On September 11, McDonald's worker Sean Bailey appeared before Parliament's Transport and Industrial Relations Committee to make a submission on the Employment Relations Amendment Bill. In his submission, he criticised McDonald's breaks policy and its systematic failure to provide meal breaks to its staff in violation of both the law and their employment contracts. For saying this, McDonald's sacked him:
McDonald’s New Zealand has sacked union delegate Sean Bailey for helping to expose the company’s repeated failures to provide meal breaks for many staff working more than a four-hour shift as required by law, and for giving critical testimony on this issue to a parliamentary committee.
Unite is currently involved in legal action against McDonald’s over the missing meal breaks. Bailey gave testimony to a Select Committee investigating employment law, following which he was issued a disciplinary letter stating "It appears that what you have said during the course of the select committee hearing and doing so in uniform may give rise to breaches of your obligations to your employer." The rules of Parliament expressly prohibit threatening or disadvantaging a person for presenting evidence.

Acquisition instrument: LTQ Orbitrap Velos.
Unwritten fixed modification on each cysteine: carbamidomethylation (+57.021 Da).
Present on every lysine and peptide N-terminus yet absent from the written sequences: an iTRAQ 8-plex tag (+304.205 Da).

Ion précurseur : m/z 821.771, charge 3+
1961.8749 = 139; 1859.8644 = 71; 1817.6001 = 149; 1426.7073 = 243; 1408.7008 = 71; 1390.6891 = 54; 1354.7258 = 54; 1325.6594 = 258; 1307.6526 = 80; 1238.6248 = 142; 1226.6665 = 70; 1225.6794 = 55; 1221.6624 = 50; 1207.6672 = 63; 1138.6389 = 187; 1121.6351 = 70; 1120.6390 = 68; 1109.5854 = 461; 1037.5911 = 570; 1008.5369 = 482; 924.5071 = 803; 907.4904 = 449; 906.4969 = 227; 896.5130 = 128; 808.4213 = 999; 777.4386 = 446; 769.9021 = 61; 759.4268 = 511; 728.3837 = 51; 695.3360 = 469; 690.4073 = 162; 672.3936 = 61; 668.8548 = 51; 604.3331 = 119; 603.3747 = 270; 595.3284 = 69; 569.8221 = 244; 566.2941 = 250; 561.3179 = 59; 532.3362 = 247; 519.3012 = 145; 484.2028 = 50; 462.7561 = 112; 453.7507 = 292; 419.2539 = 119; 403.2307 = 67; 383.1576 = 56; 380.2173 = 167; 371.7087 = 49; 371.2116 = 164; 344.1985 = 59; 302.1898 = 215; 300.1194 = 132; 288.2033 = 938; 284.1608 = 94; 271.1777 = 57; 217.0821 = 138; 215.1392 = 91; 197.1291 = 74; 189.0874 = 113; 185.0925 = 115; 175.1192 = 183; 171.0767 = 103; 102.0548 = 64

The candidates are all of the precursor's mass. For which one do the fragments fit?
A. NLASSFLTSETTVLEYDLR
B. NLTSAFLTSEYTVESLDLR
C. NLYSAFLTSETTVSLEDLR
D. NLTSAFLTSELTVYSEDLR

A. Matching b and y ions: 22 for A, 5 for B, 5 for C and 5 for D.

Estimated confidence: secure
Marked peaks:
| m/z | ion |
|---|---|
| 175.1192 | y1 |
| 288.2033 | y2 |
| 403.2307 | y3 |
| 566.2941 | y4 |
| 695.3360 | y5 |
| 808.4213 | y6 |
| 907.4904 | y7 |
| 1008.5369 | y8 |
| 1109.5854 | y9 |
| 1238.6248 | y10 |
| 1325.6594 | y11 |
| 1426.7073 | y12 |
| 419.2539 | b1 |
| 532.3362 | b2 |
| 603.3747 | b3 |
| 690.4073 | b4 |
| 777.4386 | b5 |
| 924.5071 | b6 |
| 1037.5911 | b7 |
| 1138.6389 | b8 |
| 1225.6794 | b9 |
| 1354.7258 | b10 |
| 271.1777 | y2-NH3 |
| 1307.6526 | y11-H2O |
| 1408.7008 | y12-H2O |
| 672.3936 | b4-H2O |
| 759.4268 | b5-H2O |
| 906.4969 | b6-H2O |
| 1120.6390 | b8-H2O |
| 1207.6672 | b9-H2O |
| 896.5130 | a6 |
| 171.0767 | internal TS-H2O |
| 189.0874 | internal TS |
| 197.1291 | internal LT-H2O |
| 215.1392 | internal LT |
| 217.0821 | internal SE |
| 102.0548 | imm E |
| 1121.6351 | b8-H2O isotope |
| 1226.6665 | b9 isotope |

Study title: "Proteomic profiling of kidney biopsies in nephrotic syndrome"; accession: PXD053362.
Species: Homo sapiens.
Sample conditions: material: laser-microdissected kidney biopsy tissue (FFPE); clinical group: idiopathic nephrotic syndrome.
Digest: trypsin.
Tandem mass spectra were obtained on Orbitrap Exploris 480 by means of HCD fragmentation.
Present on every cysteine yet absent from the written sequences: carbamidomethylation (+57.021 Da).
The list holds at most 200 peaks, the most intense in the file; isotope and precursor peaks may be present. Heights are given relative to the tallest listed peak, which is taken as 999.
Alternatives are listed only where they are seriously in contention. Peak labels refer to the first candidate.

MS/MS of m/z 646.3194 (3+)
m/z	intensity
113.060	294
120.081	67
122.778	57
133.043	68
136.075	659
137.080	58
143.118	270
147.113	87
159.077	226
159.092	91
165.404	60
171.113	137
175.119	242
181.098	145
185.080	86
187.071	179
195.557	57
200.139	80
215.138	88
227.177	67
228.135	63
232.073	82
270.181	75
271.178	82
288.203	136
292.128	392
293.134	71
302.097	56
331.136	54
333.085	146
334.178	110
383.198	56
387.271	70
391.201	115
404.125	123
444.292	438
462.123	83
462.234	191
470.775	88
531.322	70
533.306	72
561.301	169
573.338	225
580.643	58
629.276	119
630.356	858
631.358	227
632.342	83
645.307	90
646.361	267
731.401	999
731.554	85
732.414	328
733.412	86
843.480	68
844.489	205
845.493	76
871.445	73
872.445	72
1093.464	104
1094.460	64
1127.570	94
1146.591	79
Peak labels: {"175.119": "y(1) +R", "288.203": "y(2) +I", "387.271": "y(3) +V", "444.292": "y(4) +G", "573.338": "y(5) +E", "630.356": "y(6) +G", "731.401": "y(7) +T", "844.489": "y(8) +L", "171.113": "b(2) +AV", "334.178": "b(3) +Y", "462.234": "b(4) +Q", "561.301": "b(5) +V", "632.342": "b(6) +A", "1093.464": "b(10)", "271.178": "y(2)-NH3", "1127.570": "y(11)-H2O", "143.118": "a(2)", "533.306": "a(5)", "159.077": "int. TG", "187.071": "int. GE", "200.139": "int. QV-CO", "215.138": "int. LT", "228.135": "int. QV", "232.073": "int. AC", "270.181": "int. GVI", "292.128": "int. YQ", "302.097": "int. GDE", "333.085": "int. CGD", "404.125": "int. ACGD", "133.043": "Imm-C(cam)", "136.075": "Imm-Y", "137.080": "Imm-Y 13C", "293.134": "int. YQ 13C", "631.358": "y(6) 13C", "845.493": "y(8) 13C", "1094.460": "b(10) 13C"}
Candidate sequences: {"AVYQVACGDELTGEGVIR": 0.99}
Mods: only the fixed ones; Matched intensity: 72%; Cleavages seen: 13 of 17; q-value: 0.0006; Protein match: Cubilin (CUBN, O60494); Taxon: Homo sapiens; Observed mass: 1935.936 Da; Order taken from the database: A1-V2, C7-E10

This is an open and shut contempt of Parliament. Evidence given before Select Committees is protected by Parliamentary Privilege, and the House's Standing orders include "assaulting, threatening, or disadvantaging a person on account of evidence given by that person to the House or a committee" as an example of contempt. In 2006, TVNZ was fined and forced to apologise to Parliament [PDF] for disadvantaging a witness (outgoing CEO Ian Fraser) by bringing internal disciplinary proceedings against him. McDonald's has gone further, against a more vulnerable witness, and deserves a far harsher punishment.